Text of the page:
Decentralizing The Cloud: What You Should Know About Fog Computing

Championed by corporate giants like Google and Amazon, cloud computing has revolutionized digital storage and access over the past decade. A Forbes study revealed that 55% of companies experienced heightened productivity after switching to a cloud hosting service. With this benefit, among others, the trend has caught on. The global market for cloud service equipment is expected to reach $79.1 billion by 2018.

Suddenly, the cloud is spreading. The term “fog computing,” or edge computing, was coined by Cisco in 2015. Fog computing basically decentralizes the cloud, spreading data over multiple data centers rather than one central storage system, Digital Journal reports. By using only one data center, there was usually a long distance between a user and their data. Fog computing aims to lessen this gap, allowing the information to travel more quickly.

This method of storage also improves cyber security, Digital Journal reports. Again, cloud storage keeps the file in one place, making it easy for an attacker to access the data. With fog storage, however, the data is picked apart and sprinkled into these separate storage centers. If a hacker ends up accessing one of these centers, they would only be able to pull a random bit of the file.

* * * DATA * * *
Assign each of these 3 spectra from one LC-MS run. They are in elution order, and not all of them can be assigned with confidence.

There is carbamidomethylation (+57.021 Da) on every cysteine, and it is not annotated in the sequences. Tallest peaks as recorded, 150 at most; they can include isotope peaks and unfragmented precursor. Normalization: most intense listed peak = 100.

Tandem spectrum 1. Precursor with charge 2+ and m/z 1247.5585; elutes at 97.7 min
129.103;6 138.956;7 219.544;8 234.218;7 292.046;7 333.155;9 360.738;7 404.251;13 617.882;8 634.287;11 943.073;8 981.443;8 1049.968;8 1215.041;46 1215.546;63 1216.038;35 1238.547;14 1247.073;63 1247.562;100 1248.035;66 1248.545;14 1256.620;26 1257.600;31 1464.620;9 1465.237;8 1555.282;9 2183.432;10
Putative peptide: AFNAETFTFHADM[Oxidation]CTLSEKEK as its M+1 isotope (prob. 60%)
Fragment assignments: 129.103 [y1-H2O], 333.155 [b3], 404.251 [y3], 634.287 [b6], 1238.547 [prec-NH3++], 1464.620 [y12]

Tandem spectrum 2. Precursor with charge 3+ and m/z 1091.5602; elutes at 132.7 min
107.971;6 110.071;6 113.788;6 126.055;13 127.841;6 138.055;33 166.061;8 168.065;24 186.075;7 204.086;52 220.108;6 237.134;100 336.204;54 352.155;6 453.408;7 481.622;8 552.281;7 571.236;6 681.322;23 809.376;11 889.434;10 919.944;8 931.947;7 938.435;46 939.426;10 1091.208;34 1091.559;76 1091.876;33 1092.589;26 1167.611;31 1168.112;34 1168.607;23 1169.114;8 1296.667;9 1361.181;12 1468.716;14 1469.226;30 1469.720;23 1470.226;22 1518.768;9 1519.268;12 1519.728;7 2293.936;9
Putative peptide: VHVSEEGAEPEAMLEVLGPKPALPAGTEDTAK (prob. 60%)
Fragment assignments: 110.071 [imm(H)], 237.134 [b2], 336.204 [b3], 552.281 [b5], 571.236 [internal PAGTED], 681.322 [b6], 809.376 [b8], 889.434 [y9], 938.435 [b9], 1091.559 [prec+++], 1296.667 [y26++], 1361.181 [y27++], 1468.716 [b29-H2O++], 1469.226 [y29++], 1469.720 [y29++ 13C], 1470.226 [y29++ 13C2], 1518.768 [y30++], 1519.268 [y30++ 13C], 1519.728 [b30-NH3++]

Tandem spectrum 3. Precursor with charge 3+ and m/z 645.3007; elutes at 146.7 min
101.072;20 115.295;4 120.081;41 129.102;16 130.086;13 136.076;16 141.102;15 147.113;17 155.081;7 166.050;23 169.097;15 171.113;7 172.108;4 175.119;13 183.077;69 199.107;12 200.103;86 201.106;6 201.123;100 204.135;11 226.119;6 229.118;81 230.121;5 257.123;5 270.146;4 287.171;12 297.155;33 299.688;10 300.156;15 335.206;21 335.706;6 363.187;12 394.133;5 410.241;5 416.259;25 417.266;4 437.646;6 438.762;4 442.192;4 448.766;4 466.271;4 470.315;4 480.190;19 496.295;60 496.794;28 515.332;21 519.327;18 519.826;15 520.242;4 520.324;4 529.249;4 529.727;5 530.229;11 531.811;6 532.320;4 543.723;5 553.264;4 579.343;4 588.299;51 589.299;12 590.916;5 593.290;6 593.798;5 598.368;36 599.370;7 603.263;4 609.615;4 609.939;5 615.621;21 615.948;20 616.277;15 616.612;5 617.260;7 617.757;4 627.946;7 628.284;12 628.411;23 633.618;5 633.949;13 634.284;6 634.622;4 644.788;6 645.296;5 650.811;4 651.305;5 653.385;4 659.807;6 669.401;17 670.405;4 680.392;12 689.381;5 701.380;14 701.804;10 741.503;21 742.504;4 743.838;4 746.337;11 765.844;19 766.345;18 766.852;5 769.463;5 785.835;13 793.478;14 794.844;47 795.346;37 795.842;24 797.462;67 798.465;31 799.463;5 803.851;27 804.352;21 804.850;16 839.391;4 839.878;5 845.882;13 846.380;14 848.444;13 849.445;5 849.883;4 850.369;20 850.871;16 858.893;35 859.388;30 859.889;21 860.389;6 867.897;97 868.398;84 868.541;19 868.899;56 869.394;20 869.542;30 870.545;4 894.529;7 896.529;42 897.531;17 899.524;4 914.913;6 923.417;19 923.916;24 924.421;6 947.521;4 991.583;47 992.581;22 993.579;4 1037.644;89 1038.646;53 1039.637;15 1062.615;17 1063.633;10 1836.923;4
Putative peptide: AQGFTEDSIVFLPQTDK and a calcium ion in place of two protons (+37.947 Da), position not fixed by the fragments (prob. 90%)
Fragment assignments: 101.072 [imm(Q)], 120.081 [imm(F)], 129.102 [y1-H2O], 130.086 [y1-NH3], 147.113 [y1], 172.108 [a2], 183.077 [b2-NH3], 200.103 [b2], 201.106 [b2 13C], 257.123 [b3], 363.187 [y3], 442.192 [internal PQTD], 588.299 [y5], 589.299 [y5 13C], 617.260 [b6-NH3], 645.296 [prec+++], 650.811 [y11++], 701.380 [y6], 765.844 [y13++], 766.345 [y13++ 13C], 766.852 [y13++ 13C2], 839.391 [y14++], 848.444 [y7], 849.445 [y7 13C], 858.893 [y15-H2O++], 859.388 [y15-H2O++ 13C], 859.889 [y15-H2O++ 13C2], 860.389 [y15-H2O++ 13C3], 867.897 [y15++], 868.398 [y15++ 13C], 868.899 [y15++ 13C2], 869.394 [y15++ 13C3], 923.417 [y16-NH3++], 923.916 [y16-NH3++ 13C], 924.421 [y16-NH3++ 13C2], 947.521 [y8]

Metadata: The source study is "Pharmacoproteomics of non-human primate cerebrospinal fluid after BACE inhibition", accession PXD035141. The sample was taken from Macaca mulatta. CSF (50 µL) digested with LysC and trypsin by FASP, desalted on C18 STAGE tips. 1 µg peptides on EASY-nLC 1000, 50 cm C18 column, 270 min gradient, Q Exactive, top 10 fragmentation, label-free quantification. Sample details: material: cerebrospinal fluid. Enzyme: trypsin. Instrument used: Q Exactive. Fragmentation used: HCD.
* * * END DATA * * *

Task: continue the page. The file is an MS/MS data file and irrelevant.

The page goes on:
Computer scientists Rosario Culmone and Maria Concetta De Vivo of the University of Camerino in Italy recently published a paper on fog computing in the International Journal of Electronic Security and Digital Forensics, further emphasizing the security and efficiency potential of this technology.

“Our proposal is based on this idea of a service which renders information completely immaterial in the sense that for a given period of time there is no place on earth that contains information complete in its entirety,” they write in the paper.

Bernard Marr, author of “Data Strategy,” writes in Forbes that organizations would need to have increased internet speed to access fog computing, alleging that the technology may require more time to take off.

“Any business relying on storing its data in someone else’s data center would be wise to consider this new trend, and analyze how their business might be affected in the future by lack of bandwidth to access it,” he writes. “It seems prudent then to consider how we might bring at least some of our data back down to earth until the US and other western nations have the wired and wireless Internet speeds we deserve.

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